Bowel cancer screening
The NHS offers bowel cancer screening to all older adults, usually every two years.
In England and Wales screening is offered to adults aged between 60 and 74.
In Scotland, screening starts at 50 and is offered up to age 74.
In Northern Ireland screening is offered to adults aged between 60 and 71.
Older people can also request a test kit. Screening tests are also available privately at any age.
The screening method is called faecal occult blood testing (FOB). This test looks for hidden (occult) blood in your stool (faeces). You do the test yourself at home using a kit sent to you through the post.
Faecal occult blood can be a sign of a problem in your digestive system, such as a growth, or polyp, or cancer in the colon or rectum. If microscopic blood is detected, it is important to determine the source of bleeding so that the problem can be properly diagnosed and treated.
What causes blood to appear in stool?
Blood may appear in the stool for a number of reasons. For example:
- Benign (non-cancerous) or malignant (cancerous) growths or polyps in the colon
- Haemorrhoids ( swollen blood vessels near the anus and lower rectum that can rupture causing bleeding)
- Anal fissures (splits or cracks in the lining of the anal opening)
- Intestinal infections that cause inflammation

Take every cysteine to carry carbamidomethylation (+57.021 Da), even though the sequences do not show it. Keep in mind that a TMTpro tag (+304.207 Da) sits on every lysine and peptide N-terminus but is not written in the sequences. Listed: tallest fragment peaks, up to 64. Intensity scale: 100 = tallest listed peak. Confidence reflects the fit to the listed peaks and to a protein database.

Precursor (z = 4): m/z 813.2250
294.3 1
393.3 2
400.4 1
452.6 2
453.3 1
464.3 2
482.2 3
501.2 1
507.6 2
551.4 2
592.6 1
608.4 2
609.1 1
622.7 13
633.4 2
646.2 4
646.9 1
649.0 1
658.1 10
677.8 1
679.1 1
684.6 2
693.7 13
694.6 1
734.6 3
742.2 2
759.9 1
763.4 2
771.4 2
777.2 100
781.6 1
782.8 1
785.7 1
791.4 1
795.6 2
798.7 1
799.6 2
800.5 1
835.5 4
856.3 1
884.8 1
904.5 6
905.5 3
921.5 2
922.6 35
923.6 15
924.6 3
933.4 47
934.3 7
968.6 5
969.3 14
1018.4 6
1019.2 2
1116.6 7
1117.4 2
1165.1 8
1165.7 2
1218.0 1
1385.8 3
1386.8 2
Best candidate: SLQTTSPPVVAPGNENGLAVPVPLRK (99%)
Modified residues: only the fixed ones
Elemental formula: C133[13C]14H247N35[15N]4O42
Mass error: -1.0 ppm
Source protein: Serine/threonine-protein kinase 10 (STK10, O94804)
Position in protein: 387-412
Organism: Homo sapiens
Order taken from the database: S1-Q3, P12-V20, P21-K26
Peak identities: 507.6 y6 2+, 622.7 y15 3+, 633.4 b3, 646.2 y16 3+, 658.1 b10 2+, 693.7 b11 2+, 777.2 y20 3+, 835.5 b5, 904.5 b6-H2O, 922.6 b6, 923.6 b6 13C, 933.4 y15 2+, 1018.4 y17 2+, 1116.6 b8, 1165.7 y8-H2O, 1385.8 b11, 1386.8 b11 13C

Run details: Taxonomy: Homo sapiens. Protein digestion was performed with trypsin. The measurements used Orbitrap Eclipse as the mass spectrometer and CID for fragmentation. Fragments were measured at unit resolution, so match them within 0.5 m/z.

- Ulcerative colitis
- Crohn's disease
- Diverticular disease, caused by bulging (outpouching) of the colon wall
- Abnormalities of the blood vessels in the large intestine
Gastrointestinal bleeding may be microscopic (occult blood), or may be easily seen as red blood, or black tar-like bowel movements, called melaena.
What does the faecal occult blood test involve?
When you reach the relevant age, you will automatically be sent a faecal occult blood test to carry out at home. The test involves smearing small samples from bowel motions (stools) onto the card provided. You then seal the samples in the special prepaid envelope and send it off by post. The screening centre sends the kits to a laboratory to be checked for hidden blood in the stools. You will be sent a test kit to carry out the test every two years.
You’ll receive a letter giving you the result. If the result is unclear, you'll be asked to complete another test and, if this is abnormal, you'll be invited for further investigation. This may involve a colonoscopy (a thin tube with a camera on the end is passed through your rectum into your bowel so that doctors can look at the lining of your bowel).
You should avoid eating a lot of red meat, or foods such as beetroot, turnips, or horseradish, in the three days before you take the stool samples as these can cause a false positive result.
It’s best not to take the samples if you have:
- Haemorrhoid flare-ups
- Your period